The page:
Like many, when I first heard Trout Mask Replica, I was skeptical as to whether or not this was purposely composed, as I had read it was, or whether it was just, well, noise.
And between the fits of hysterical laughter, I had one question in mind: ‘could they play this live?’
The answer is yes.
Thank God for Youtube or else we may never definitively know the answer to that question. There are videos online that prove that the original Magic Band, as well as subsequent incarnations of it, could in fact play Trout Mask Replica.
There are also live albums. On Live At Knebworth Park, 5th July 1975-Captain Beefheart a different version of The Magic Band play such staples of TMR as Moonlight On Vermont, Orange Claw Hammer, Dali’s Car and My Human Gets Me Blues. Not only do they play them. But they play them as they were recorded.
Mostly, that is. There’s no bass player on Live At Knebworth…, instead there’s a trombonist. There’s also two drummers. But, the general framework of the music is there.
Which shows, that there are patterns to Trout Mask Replica’s 28 track blitzkrieg. They’re just not what one normally expects to find in music.
For that’s what music really is: patterns. But on TMR, your usual patterns, i.e. verse-choruse-bridge-repeat, were deemed either unnecessary or boring.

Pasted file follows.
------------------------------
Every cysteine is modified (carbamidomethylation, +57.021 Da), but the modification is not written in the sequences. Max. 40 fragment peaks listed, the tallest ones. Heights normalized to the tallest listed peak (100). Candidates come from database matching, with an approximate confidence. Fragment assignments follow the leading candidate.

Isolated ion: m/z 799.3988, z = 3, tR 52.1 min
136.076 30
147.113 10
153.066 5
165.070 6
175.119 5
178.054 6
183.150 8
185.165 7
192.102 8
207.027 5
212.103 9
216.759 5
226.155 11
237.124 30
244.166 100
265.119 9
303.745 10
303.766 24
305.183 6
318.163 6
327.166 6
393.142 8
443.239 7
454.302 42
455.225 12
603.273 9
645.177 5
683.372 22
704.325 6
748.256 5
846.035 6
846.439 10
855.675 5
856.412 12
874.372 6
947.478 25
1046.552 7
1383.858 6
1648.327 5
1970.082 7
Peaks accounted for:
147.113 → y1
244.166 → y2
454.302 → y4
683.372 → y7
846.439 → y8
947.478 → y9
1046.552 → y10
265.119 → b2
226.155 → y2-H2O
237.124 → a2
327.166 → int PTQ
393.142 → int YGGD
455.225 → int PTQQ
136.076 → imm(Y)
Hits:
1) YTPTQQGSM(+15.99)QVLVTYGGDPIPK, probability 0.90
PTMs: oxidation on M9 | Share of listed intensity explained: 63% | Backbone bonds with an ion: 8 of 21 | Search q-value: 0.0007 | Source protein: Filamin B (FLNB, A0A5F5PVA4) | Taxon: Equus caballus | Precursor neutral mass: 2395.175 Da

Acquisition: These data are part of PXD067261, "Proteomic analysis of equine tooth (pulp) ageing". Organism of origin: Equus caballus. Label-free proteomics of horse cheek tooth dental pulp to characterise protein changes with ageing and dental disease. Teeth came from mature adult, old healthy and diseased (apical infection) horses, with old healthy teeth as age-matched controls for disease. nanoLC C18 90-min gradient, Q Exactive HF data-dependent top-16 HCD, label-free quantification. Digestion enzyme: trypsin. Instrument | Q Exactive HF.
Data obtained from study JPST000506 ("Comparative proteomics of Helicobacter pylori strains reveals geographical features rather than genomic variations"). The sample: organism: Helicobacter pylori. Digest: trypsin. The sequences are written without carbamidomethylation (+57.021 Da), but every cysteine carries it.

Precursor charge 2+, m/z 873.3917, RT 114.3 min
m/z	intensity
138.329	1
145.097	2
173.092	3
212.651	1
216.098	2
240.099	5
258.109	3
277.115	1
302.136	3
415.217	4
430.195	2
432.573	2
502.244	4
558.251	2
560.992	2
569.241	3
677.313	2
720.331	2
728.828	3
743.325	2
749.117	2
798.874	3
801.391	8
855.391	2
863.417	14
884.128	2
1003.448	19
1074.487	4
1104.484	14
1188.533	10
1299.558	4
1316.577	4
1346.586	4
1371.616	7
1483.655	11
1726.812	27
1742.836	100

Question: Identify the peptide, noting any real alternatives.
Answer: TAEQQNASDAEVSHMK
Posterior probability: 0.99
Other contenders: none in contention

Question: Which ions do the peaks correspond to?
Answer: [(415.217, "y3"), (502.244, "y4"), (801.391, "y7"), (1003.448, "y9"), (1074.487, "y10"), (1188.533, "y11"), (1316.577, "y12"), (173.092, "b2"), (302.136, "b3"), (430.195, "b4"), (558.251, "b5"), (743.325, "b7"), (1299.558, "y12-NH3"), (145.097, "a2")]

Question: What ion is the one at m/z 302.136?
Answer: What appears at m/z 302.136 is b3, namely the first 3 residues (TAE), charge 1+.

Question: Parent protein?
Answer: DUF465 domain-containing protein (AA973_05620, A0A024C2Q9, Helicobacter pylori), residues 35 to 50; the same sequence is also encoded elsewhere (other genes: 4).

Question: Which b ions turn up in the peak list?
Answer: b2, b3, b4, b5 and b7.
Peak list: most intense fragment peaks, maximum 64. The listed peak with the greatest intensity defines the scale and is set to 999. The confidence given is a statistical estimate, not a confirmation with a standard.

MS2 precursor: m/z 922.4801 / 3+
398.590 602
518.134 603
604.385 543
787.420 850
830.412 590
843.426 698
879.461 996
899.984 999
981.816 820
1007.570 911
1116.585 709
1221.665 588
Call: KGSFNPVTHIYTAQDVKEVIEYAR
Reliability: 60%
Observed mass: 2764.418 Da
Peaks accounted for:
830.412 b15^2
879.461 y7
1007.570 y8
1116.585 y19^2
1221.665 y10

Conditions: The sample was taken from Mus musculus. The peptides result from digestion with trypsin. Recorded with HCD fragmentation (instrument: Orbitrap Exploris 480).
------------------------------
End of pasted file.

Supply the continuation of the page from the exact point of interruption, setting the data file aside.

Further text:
Traditional choruses were neglected, though not hooks. Check Ella Guru’s vocal motif and Pachuco Cadaver’s rockin’ opening guitar riff for ear-worming proof of that. And within this barrage of sound there are repeated sections. You can hear him repeat a beat or a riff in these songs. You just have to get past the atonality and the syncopation first.
It’s been noted by many a fan/critic that TMR takes several listens to “get.” One journalist from The Guardian said that it still sounded horrible after five or six listens. Matt Groening, a disciple of The Captain, stated that it took him about seven listens to finally understand that “this is the way it’s supposed to sound.”
It’s like changing a mindset after years of habit: at first it’s hard, seemingly impossible, but it’s worth it. Afterwards, you’ll have a new outlook as to what is possible in life. Or, in Trout Mask Replica’s case: what’s possible in music…
Part 2: “…And Your Ass Will Follow…”
… And when you open your mind as to what’s possible in music, you’ve opened it to a new realm of possibilities in a large aspect of human creativity.
And creativity is a huge part of the human condition, it’s an aspect of what makes us people. The Captain set out to push boundaries. To push this phenomenon of popular music to its extremes. In the process, he opened his mind.
You see, Trout Mask Replica, whether this was intended or not, is a statement. It’s a display of human creative prowess, like a tribe of gorillas beating their chests: “here we are, this is what we can do.”
John Peel, who often said that Captain Beefheart and The Magic Band were his favourite group and TMR his favourite album, opined that if any rock album deserved to be called art it was Trout Mask Replica.
He was right.